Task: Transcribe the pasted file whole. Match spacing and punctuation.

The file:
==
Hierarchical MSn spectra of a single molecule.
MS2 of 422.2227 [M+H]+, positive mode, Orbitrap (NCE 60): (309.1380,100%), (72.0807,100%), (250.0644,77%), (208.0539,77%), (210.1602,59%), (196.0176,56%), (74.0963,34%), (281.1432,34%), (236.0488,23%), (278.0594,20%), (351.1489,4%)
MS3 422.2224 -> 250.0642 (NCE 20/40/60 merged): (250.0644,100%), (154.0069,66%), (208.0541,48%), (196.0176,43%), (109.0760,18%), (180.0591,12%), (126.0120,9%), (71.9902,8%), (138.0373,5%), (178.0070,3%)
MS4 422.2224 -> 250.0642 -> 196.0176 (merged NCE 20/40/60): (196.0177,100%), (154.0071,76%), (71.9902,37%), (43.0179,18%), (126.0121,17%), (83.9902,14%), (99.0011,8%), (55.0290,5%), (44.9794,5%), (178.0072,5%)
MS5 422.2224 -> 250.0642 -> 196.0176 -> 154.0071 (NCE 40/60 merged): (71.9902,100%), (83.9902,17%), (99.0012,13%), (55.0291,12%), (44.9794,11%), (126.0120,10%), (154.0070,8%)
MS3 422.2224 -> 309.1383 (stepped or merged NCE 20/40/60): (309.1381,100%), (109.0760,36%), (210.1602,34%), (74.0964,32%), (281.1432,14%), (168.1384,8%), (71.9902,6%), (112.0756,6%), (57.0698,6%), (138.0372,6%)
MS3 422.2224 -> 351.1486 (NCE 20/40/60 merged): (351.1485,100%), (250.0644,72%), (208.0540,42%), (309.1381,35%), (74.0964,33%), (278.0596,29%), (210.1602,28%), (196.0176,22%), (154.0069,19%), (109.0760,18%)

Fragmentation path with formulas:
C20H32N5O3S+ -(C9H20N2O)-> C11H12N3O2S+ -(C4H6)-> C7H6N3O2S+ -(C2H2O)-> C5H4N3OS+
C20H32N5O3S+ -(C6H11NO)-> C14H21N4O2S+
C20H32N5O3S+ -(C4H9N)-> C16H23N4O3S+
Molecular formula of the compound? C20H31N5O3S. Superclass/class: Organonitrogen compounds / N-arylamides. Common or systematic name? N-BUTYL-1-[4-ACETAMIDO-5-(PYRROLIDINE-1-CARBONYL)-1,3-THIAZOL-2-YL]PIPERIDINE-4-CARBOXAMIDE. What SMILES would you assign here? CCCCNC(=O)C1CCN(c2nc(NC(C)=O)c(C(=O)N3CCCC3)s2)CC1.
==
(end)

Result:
Hierarchical MSn spectra of a single molecule.
MS2 of 422.2227 [M+H]+, positive mode, Orbitrap (NCE 60): (309.1380,100%), (72.0807,100%), (250.0644,77%), (208.0539,77%), (210.1602,59%), (196.0176,56%), (74.0963,34%), (281.1432,34%), (236.0488,23%), (278.0594,20%), (351.1489,4%)
MS3 422.2224 -> 250.0642 (NCE 20/40/60 merged): (250.0644,100%), (154.0069,66%), (208.0541,48%), (196.0176,43%), (109.0760,18%), (180.0591,12%), (126.0120,9%), (71.9902,8%), (138.0373,5%), (178.0070,3%)
MS4 422.2224 -> 250.0642 -> 196.0176 (merged NCE 20/40/60): (196.0177,100%), (154.0071,76%), (71.9902,37%), (43.0179,18%), (126.0121,17%), (83.9902,14%), (99.0011,8%), (55.0290,5%), (44.9794,5%), (178.0072,5%)
MS5 422.2224 -> 250.0642 -> 196.0176 -> 154.0071 (NCE 40/60 merged): (71.9902,100%), (83.9902,17%), (99.0012,13%), (55.0291,12%), (44.9794,11%), (126.0120,10%), (154.0070,8%)
MS3 422.2224 -> 309.1383 (stepped or merged NCE 20/40/60): (309.1381,100%), (109.0760,36%), (210.1602,34%), (74.0964,32%), (281.1432,14%), (168.1384,8%), (71.9902,6%), (112.0756,6%), (57.0698,6%), (138.0372,6%)
MS3 422.2224 -> 351.1486 (NCE 20/40/60 merged): (351.1485,100%), (250.0644,72%), (208.0540,42%), (309.1381,35%), (74.0964,33%), (278.0596,29%), (210.1602,28%), (196.0176,22%), (154.0069,19%), (109.0760,18%)

Fragmentation path with formulas:
C20H32N5O3S+ -(C9H20N2O)-> C11H12N3O2S+ -(C4H6)-> C7H6N3O2S+ -(C2H2O)-> C5H4N3OS+
C20H32N5O3S+ -(C6H11NO)-> C14H21N4O2S+
C20H32N5O3S+ -(C4H9N)-> C16H23N4O3S+
Molecular formula of the compound? C20H31N5O3S. Superclass/class: Organonitrogen compounds / N-arylamides. Common or systematic name? N-BUTYL-1-[4-ACETAMIDO-5-(PYRROLIDINE-1-CARBONYL)-1,3-THIAZOL-2-YL]PIPERIDINE-4-CARBOXAMIDE. What SMILES would you assign here? CCCCNC(=O)C1CCN(c2nc(NC(C)=O)c(C(=O)N3CCCC3)s2)CC1.